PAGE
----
A combined 180 years of marriage was celebrated yesterday in Dannevirke by three couples who were married in St John's Anglican Church on April 21, 1956, by Canon Gardiner.
"It's quite remarkable we all still live in Dannevirke," Jim Kernaghan said.
First down the aisle were Jill (nee Berntsen) and John Burn at 11.30am, followed by Judy (nee Anderson) and Jim Kernaghan at 4pm and Margaret (nee Berg) and Robin Larsen at 5.30pm.
"My dad had to milk the cows first," Margaret said. "Then we had to drive around the block when we arrived at the church as the Kernaghan wedding was still leaving."
Jim and Judy Kernaghan met at a St Patrick's dance in Dannevirke in 1954, when the then Judy Anderson was just 18.
"It was one of those dances where the girls sat along one side of the hall and the men on the other," Jim recalled.
Although they didn't know each other until that first dance and Judy's mother wasn't about to allow her daughter out with a young man at that stage, she did relent when a group "date" was organised some time later.
So what was the attraction?
"Judy had a nice personality and was very easy to get on with," Jim said. For Judy the attraction was mutual.
After their marriage, life was "full on".
"Jim had his business which I joined him in after our five children had arrived. We took our five kids on caravaning holidays. When we were first married we built a house in Windsor St. It only had two bedrooms, so we enlarged it as the children arrived, but then when number five came along, we built a two-storey house in Ranfurly St. When all the kids left home we downsized again."
Gardening has always been a labour of love for the couple.
"I've always had a musical background, too," Judy said.
Judy began playing piano for the Lions Pride 30 years and her husband eventually joined the choir.
"If you can't beat them, then join them and I love the choir now," he said.
The Dannevirke Lions Club has played a big part in the Kernaghans' lives and this year Jim has been a member for 50 years.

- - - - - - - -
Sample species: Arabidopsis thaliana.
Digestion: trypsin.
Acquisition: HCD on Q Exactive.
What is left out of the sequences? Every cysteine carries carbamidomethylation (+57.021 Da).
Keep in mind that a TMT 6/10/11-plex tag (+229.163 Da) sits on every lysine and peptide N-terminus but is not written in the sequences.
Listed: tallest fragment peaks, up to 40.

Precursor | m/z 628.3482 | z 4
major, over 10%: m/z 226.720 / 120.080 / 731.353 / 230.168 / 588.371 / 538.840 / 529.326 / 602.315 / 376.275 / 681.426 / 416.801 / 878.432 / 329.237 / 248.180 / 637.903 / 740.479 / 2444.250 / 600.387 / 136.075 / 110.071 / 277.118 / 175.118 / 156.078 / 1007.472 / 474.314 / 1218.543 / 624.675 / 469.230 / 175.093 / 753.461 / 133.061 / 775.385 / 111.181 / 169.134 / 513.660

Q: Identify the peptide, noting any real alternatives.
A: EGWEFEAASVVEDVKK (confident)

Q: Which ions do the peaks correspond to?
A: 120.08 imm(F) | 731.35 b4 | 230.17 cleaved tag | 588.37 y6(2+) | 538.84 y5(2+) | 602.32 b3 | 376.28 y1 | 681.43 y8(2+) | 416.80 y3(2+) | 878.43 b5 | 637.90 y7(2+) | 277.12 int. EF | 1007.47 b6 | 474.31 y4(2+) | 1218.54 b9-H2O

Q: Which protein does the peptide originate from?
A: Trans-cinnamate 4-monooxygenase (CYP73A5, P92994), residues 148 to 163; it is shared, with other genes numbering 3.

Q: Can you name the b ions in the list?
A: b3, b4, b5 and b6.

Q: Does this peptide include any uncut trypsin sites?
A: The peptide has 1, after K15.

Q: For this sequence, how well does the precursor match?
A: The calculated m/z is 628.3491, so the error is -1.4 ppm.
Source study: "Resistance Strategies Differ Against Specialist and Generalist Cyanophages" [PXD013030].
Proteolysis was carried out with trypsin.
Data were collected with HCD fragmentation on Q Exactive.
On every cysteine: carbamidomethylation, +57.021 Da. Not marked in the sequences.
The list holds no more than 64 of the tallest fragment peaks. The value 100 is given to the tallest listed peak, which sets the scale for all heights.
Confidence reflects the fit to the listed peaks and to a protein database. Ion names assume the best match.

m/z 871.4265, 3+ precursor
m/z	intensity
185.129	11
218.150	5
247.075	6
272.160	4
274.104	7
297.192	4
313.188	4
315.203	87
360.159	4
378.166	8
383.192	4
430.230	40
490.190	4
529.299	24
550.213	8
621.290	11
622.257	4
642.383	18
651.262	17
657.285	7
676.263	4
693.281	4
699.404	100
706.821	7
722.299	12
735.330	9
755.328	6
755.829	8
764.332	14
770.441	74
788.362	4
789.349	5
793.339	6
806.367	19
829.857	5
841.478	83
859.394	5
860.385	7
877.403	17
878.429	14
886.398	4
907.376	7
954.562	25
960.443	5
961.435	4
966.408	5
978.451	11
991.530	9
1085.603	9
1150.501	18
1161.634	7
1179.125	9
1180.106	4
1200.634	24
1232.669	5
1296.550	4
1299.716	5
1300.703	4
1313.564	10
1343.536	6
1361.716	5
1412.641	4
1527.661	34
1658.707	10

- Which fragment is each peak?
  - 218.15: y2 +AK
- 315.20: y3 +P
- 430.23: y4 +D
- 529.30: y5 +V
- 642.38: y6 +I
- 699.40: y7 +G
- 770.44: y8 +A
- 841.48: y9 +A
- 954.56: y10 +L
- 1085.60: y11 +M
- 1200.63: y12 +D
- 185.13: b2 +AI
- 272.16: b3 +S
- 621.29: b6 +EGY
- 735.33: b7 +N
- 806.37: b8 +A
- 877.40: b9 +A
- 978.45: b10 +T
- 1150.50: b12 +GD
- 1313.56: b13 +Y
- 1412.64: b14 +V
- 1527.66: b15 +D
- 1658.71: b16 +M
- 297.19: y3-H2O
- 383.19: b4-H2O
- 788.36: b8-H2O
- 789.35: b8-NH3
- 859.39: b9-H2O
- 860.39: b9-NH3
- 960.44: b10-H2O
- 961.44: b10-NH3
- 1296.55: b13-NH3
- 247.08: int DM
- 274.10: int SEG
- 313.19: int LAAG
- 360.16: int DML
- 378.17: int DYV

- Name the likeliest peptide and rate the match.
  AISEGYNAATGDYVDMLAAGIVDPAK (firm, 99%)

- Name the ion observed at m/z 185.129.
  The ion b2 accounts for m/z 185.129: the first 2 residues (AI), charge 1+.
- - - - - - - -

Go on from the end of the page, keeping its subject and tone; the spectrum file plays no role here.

"It's our big year of celebrations," he said. "Fifty years with Lions, Judy is 80 and it's our 60th wedding anniversary."
For the Burns and the Larsens the Country Girls and Young Farmers is where they met and courted.
"Not long after I left high school Jill's dad gave me a job on his Rua Roa sheep and beef farm and later Jill was the chairwoman of Country Girls and I was chairman of Young Farmers, so we spent a lot of time in the Te Rehunga Hall," John said. "Mind you, it was the girls meeting in the supper room and the boys in the main hall."
Despite sharing similar interests, it was a "good few years" before the pair got together, Jill said.
After 60 years of marriage, their recipe for a happy life is simple.
"It's about respect," John said. "We don't always agree, but we don't go into blazing rows."
For Jill it's about looking after each other and family.
With four boys, the first two born in Hamilton when John was at the Ruakura Research Station and the twins born when the couple were farming at Conoor, east of Dannevirke, it's been 60 wonderful years, Jill said.
"Our kids loved the farm and we live and enjoy each day as it comes.
"I'm one of five Bernsten sisters and John has one sister, so it's great when we all get together."
And while they find it hard to single out just one special moment, John and Jill said a trip to Africa with eight family members was a highlight.
"We went on safari, slept in tents in game parks and paddled down the Zambezi River with crocodiles and hippos. It was a real experience," John said.
Robin Larsen told the Dannevirke News he's proud to part of the history-making wedding trio.
"It's something, because we were all born in Dannevirke, married here and still living in the town today," he said.
"It only seems like yesterday Margaret and I were married. It's gone so quickly."
Both from farming families, they shared mutual interests and spent two years courting.
"Margaret worked at the Dannevirke Power Board and I used to bike seven miles to my job at Mangatera, earning 1, 7shillings and sixpence," Robin said. "I then went to work at the dairy factory at Umaturoa making cheese, before driving a milk tanker. After sharemilking for three years, I went and worked on Margaret's father's farm, before we eventually purchased it. It's been a good life."
Socialising at the Te Rehunga Hall was a big part of their life and their wedding reception was held there in 1956.
With friends and family keen to leave a message on their honeymoon car, the Larsens were tracked down to the Palmerston North Hotel, where their car was plastered in brown stickers with messages.
"There was also bacon on the manifold," Margaret said. "The smell of bacon was dreadful, but those were the days ... "
Eventually arriving in Rotorua, the smell of the thermal area reminded Robin of rotting eggs, so he was put off bacon and eggs for a very long time.
Margaret said patience was the key to 60 years of marriage and Robin said they never went to sleep on an argument. "The longest I had to stay awake was six days," he chuckled. "But if anyone says they've gone through marriage without an argument, they're telling lies."
With two children, Stephanie and David, and five grandchildren, Robin said they've just "plodded along through life".
After a church service at St John's yesterday the three anniversary couples shared lunch at Mangatera Hotel.
The Larsens are celebrating with 50 guests tomorrow, with their son due home from Burkina Faso in west Africa where he works for a drilling company.